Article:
Hugo Gernsback and the invention of science fiction

When you write a really good mystery story or novel, you might be able to get an Edgar Award. The source of the name of the award is as obvious as the name of the professional football team in Baltimore.

But what do you get if you write a really good science fiction story or novel? A Herb (H.G. Wells)? A Jules (Jules Verne)? A Mary (Mary Shelly)?

None of the above. You get a Hugo.

Why Hugo? The award from the World Science Fiction Convention is named for Hugo Gernsback, whom that association considers “the father of science fiction” literature.

The award seems all the more odd because Hugo Gernsback was by no measure a great writer — or even a very good one. Nor was he a particularly nice person.

Gernsback was born in Luxembourg in 1884, and after training in science in his native country and Germany, he immigrated to the United States when he was 20 years old. He had invented a dry cell battery that he felt he could sell more readily in the U.S. than in Europe. Gernsback found an emerging interest in — and market for — the new field of electronics, and he got into the business of importing electronic parts from Europe.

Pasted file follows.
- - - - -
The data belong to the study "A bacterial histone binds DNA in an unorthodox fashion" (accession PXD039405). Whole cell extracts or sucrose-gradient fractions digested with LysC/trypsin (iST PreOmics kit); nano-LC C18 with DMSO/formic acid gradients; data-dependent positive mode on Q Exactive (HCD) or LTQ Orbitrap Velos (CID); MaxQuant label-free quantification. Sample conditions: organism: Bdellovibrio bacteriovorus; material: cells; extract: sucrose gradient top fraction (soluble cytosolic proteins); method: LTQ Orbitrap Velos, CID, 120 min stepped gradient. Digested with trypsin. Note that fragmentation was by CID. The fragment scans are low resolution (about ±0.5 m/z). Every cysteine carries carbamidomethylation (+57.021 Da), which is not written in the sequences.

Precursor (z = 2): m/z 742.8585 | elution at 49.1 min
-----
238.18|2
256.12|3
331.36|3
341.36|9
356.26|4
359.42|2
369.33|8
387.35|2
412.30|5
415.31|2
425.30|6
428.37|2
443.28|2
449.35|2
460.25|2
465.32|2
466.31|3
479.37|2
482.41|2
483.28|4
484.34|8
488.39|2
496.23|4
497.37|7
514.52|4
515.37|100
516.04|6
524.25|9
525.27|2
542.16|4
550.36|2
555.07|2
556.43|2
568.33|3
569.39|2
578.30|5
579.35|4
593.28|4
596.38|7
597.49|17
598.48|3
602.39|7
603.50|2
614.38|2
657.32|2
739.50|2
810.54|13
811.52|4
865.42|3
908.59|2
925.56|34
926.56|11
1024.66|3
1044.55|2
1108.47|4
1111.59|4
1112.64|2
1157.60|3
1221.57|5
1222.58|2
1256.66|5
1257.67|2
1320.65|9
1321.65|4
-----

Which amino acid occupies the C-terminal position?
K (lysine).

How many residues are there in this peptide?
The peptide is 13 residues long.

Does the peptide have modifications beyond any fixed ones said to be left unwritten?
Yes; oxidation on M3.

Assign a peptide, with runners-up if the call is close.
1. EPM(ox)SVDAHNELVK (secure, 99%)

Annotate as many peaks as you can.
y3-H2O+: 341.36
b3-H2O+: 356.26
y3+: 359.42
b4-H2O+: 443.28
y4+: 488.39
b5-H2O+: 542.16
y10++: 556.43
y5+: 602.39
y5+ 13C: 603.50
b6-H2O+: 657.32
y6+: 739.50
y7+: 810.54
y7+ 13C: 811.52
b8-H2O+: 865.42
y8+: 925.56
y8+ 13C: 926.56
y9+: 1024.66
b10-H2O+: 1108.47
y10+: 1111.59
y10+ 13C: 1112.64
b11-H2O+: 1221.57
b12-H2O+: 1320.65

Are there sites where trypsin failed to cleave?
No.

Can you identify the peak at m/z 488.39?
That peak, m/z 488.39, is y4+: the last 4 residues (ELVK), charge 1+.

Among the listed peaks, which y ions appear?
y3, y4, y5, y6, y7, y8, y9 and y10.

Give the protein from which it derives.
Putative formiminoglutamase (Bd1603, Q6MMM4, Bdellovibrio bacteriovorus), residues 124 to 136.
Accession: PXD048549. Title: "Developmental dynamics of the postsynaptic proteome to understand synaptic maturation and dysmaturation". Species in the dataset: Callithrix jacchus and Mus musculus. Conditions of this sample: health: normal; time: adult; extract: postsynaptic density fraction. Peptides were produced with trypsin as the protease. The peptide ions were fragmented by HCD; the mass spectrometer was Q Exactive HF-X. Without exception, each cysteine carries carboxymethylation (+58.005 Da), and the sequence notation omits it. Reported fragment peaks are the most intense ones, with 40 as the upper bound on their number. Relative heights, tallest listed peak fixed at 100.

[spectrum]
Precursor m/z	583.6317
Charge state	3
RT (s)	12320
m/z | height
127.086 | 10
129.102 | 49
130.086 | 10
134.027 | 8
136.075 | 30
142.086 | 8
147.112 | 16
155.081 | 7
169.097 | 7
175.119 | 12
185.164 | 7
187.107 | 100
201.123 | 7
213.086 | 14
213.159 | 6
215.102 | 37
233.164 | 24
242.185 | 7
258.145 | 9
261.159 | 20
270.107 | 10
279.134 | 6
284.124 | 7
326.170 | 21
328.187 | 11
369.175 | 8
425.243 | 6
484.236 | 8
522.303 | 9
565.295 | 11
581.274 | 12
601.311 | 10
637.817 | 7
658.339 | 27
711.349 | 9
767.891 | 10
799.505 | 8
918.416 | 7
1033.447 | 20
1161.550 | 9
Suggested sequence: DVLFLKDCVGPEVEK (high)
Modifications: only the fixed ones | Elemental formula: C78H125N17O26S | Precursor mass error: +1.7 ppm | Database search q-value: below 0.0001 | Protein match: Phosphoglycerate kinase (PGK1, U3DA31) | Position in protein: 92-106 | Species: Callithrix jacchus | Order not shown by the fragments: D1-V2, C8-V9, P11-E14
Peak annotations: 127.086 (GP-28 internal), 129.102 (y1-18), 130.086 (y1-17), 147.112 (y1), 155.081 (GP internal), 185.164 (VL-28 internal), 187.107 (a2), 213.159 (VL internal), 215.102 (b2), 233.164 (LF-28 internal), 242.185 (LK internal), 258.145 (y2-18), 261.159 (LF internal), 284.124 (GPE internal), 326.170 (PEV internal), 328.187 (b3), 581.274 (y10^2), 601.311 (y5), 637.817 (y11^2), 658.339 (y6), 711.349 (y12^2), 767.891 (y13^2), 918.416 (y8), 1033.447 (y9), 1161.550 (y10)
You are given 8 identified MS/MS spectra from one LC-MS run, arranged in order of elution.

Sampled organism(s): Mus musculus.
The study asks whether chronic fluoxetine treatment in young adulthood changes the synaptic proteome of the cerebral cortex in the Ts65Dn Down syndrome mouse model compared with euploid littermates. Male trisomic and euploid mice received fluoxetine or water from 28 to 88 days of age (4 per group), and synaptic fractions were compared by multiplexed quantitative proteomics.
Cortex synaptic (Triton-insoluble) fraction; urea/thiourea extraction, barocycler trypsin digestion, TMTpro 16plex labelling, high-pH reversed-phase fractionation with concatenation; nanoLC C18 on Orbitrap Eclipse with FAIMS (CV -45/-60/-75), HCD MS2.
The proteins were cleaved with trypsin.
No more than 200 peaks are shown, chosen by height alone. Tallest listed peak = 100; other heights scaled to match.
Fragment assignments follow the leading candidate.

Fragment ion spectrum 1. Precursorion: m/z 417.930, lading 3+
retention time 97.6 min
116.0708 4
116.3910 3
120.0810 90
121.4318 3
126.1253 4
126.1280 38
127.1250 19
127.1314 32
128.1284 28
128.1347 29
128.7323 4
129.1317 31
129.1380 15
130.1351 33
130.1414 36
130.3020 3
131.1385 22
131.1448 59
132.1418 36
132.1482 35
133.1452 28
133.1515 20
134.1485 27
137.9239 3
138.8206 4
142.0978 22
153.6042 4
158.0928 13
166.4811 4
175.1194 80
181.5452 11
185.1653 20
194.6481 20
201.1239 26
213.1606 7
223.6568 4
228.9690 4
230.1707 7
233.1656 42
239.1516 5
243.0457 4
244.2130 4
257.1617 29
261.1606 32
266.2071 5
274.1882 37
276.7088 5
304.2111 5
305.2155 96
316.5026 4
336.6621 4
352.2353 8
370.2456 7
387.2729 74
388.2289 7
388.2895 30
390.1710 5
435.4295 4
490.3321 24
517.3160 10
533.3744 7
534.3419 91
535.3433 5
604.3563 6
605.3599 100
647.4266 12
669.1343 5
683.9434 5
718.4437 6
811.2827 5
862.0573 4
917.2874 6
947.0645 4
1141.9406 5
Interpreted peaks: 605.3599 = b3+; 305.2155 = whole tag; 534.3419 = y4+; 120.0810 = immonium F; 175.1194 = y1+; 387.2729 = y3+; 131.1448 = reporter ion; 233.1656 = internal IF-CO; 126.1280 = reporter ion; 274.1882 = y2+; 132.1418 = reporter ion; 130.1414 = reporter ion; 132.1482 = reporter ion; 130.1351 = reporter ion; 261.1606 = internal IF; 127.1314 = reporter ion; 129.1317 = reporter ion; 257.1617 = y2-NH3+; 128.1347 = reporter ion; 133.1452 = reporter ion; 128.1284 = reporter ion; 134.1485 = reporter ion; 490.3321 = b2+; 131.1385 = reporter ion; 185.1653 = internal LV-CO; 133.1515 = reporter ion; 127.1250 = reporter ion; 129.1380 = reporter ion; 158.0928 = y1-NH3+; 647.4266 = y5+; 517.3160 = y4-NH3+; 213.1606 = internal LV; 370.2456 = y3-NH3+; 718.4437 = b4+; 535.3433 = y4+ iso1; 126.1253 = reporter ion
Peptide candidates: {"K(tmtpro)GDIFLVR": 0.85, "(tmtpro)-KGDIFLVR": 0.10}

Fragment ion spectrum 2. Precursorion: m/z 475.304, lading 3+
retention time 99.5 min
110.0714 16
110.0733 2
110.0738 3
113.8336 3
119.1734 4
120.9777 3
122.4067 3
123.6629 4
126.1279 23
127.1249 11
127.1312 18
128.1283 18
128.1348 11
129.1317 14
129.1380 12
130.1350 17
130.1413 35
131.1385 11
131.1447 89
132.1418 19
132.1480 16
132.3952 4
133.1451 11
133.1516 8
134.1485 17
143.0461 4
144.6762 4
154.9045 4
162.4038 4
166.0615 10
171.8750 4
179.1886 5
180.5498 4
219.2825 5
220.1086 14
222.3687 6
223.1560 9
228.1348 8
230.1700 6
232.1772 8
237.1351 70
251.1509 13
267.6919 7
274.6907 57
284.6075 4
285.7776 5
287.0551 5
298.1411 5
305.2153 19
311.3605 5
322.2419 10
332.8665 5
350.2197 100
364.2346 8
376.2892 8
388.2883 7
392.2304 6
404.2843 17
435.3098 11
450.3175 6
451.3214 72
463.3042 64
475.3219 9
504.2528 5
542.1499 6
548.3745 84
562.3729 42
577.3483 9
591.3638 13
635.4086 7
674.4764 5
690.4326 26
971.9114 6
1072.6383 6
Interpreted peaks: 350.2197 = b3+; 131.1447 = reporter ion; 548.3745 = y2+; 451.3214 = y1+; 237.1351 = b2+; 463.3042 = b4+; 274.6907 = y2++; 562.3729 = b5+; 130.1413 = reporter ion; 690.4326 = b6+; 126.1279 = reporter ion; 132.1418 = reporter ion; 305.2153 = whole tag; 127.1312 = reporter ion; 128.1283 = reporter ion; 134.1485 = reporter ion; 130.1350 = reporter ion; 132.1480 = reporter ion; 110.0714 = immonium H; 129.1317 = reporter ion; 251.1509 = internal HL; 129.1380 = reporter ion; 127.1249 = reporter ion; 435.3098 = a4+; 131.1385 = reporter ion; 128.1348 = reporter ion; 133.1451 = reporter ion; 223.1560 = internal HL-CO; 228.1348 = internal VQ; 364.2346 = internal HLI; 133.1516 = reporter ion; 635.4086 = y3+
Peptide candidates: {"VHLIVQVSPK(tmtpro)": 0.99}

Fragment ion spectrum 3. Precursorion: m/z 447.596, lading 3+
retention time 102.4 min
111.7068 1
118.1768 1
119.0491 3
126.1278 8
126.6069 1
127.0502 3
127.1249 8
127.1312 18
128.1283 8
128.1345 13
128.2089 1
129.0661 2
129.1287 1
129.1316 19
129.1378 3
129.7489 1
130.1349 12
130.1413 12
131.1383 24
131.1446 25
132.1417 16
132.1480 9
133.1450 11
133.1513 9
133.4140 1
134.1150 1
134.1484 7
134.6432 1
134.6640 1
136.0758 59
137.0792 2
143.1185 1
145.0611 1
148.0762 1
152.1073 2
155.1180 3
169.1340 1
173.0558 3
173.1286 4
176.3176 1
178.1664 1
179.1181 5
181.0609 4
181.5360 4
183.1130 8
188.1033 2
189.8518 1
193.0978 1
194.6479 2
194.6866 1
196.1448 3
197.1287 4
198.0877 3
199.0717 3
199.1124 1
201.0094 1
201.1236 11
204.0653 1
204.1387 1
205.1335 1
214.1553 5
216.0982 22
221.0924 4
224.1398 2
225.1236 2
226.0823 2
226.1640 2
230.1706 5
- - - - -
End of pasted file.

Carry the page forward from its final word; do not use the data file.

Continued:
In 1908 he founded Modern Electronics magazine and developed a particular interest in the “wireless,” which we know today as radio. With that interest, Gernsback struck gold. He founded the Wireless Association of America which gathered 10,000 members in its first year, By 1912, he estimated, there were more than 400,000 people in America involved with this new medium of communication. He then started another magazine that eventually became Science and Invention, a publication that contained stories not only about scientific developments but fictional tales about where these developments might take us.

He called these stories scientifiction, but the term never caught on. Instead, the genre was known as science fiction. Gernsback made his own fictional contributions to the genre, but they are considered mediocre and insignificant.

Gernsback’s business dealings were shrewd and often questionable. He gained a reputation for paying his writers as little as possible and for sometimes not paying them at all. H.P. Lovecraft, for one, referred to him as “Hugo the Rat.”

But Gernsback’s genius and legacy were recognizing the growing 20th-century appetite for the combination of scientific advancement and the human imagination.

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About Jim Stovall

Jim Stovall, (JPROF.com) a retired journalism prof, is now a novelist, self-publisher, watercolorist, gardener, woodworker, and beekeeper -- among other things. Subscribe to his weekly newsletter at http://www.jprof.com .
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